Tetralogy of Fallot (TOF)

Heart With Tetralogy of Fallot

An animation of a heart with tetralogy of Fallot (TOF)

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Anatomy

The four components that make up the "tetralogy" include:
  1. a ventricular septal defect (VSD);
  2. pulmonary stenosis (subvalvar, valvar and/or supravalvar);
  3. an overriding aorta; and
  4. right ventricular hypertrophy.

The primary problem is the malalignment VSD, in which the infundibular or conal septum is malaligned anteriorly, thereby blocking the right ventricular outflow tract. The conal septum pulls the aorta anteriorly with it, into a position overriding the ventricular septum. The right ventricular hypertrophy occurs secondary to high pressure in the right ventricle (RV), created by the pulmonary stenosis and the large VSD. In the extreme situation, the right ventricular outflow tract is completely blocked off, in which case you have tetralogy of Fallot with pulmonary atresia.

Physiology

The physiology is variable despite similar anatomy. The degree of RV outflow tract obstruction strongly influences the degree of cyanosis. With increasing degrees of obstruction, more and more of the desaturated (blue) blood is forced across the VSD and out into the aorta (a right to left shunt), thus never reaching the lungs to become oxygenated. On the other hand, if there is only mild RV outflow tract obstruction, there may be less resistance to blood flowing out the pulmonary artery than flowing to the systemic circulation. In this situation, excess blood tends to flow from the left ventricle to the right ventricle; i.e. a net left to right shunt. These patients are acyanotic ("pink Tetralogy of Fallot") and may actually develop congestive heart failure.

A patent ductus arteriosus (PDA) can play a very important role by providing an alternate pathway for blood to reach the lungs, allowing adequate pulmonary blood flow even in the face of very severe RV outflow obstruction. The flow across the PDA goes from left (the aorta) to right (the pulmonary artery) in this setting.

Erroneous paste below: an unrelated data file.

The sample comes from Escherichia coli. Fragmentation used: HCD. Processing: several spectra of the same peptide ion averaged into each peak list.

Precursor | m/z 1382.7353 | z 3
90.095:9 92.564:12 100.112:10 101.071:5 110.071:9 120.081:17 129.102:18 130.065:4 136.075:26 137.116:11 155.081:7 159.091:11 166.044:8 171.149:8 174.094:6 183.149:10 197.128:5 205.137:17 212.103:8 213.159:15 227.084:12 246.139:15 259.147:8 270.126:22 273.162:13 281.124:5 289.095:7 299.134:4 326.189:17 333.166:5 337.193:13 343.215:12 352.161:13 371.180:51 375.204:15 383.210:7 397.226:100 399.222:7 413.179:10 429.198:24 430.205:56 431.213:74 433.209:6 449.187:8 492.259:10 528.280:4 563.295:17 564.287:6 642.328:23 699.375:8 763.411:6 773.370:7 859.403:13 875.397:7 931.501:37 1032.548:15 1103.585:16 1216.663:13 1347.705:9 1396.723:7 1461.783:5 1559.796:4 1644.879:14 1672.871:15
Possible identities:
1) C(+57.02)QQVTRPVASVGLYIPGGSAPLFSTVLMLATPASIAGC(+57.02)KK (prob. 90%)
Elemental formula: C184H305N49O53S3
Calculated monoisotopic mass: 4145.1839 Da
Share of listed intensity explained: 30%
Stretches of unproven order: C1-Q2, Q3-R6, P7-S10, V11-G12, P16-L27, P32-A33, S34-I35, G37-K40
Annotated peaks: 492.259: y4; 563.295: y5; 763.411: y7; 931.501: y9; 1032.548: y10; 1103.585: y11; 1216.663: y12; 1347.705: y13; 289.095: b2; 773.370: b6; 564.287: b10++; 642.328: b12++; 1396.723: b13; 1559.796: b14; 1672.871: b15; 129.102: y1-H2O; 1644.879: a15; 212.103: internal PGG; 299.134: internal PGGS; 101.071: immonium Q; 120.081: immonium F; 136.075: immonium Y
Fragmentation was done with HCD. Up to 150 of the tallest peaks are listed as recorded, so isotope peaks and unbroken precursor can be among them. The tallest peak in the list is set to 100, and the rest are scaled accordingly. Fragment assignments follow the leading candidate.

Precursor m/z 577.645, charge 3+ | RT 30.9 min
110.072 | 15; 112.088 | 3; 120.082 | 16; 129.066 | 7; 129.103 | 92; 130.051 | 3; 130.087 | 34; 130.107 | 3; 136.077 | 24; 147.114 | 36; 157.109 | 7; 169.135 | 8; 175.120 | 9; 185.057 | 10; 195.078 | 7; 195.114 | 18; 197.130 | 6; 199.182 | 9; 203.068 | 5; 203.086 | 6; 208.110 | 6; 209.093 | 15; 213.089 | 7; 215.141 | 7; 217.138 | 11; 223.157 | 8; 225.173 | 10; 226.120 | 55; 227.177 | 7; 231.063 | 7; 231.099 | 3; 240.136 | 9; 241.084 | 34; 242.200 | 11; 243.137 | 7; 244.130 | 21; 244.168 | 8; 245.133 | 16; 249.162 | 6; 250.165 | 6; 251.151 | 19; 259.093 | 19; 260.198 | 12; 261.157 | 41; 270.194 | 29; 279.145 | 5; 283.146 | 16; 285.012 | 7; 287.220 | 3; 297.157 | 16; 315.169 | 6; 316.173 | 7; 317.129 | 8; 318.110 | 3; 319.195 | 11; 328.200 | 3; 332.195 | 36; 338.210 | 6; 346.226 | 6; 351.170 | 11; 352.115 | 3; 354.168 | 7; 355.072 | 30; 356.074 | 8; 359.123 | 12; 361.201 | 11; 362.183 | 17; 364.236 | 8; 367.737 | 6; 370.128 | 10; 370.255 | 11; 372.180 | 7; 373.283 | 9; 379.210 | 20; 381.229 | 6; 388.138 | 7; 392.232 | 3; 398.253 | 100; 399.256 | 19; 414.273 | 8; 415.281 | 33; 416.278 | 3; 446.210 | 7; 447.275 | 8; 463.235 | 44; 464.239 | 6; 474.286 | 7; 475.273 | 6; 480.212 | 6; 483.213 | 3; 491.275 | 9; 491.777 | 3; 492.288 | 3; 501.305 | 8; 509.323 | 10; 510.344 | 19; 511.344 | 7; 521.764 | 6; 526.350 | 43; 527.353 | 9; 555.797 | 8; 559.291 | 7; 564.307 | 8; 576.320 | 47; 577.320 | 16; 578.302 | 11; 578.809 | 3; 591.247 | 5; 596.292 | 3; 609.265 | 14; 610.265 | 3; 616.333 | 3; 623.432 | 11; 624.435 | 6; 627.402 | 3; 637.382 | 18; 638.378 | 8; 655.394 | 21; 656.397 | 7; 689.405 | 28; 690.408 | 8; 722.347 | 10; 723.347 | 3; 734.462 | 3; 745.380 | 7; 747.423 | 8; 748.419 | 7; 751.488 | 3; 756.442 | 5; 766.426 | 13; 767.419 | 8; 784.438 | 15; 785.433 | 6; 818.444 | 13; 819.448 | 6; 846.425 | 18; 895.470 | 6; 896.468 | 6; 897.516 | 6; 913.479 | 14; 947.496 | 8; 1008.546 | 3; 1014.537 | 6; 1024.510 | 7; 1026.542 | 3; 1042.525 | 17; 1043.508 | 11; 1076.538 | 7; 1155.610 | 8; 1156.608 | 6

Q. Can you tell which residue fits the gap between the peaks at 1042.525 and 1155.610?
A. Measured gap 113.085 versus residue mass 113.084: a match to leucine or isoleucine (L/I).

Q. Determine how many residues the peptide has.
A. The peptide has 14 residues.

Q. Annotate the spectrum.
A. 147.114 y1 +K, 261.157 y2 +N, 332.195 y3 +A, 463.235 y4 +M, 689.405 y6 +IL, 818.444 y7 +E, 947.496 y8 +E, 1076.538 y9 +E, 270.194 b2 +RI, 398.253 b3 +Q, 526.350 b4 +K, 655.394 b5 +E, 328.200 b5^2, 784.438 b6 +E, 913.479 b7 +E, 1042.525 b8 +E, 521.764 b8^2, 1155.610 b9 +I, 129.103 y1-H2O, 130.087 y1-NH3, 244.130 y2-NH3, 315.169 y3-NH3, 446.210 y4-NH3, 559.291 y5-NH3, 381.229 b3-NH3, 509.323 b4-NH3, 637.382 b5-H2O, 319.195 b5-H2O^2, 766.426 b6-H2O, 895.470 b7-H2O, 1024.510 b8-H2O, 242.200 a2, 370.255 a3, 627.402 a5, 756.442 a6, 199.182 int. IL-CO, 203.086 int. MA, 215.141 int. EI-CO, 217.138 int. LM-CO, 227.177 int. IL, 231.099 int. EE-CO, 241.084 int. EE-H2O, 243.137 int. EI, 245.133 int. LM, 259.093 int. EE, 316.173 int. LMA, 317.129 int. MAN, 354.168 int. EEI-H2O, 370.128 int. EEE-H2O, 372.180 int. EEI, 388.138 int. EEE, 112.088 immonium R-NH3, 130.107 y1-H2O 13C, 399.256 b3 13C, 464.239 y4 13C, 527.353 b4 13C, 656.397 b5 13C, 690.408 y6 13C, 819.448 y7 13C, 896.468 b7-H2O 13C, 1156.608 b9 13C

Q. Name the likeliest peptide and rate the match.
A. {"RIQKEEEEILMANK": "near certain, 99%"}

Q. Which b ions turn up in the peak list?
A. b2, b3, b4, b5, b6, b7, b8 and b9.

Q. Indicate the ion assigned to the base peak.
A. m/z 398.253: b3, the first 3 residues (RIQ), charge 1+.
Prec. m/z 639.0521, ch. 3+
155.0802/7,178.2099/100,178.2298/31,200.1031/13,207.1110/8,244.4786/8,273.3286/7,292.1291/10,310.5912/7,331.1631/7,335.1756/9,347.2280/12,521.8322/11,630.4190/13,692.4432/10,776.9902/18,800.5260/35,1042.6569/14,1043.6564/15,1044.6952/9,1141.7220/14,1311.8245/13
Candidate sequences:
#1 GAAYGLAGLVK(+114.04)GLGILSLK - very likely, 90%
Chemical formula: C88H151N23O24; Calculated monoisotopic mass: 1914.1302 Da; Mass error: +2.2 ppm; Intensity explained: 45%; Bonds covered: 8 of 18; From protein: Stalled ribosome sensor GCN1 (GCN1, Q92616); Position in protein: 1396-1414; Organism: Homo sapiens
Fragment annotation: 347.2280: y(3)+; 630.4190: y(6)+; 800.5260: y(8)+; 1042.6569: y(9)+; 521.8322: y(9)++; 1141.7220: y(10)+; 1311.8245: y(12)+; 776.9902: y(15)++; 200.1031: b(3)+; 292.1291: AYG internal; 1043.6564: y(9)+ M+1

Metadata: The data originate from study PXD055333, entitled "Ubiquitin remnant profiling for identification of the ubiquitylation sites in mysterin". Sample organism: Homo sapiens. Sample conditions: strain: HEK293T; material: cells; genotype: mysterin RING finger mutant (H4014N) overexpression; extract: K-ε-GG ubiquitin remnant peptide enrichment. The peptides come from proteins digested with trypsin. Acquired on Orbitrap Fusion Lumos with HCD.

Children with tetralogy of Fallot are at risk of having hypercyanotic spells or "Tet spells". Spasm of the infundibular region (below the pulmonary valve) and/or a sudden increase in pulmonary vascular resistance produces a sudden decrease in the amount of blood getting to the lungs. Concomitantly, more blood is shunted from right to left and exits the aorta as desaturated blood. The resultant hypoxemia further increases the pulmonary vascular resistance and a downward spiral begins with the rapid development of acidosis. Older children learn to squat in order to prevent or alleviate a spell. It is believed that the squatting kinks the large arteries in the lower extremities, thus increasing the systemic vascular resistance and forcing more blood across the pulmonary outflow tract.

Surgical Management of Tetralogy of Fallot (TOF)

Definitive treatment of tetralogy of Fallot consists of surgical correction. Timing of surgery remains controversial but most agree that the presence of severe cyanosis or hypercyanotic spells necessitates surgical intervention. Complete repair consists of closing the ventricular septal defect with a patch and enlarging the right ventricular outflow tract. The latter usually requires incision across the pulmonary valve annulus and placement of a patch of synthetic material to widen the outflow tract at all levels of obstruction.

When surgical intervention is necessary in a patient who is not a good candidate for complete repair (i.e., very small patient size, tiny pulmonary arteries or an anomalous coronary artery course), a palliative procedure is performed. Palliation consists of placement of a shunt from the aorta to the pulmonary artery to increase pulmonary blood flow. The most commonly performed shunt today is the modified Blalock-Taussig shunt, in which a tube of Gore-Tex is placed between the subclavian artery and the pulmonary artery.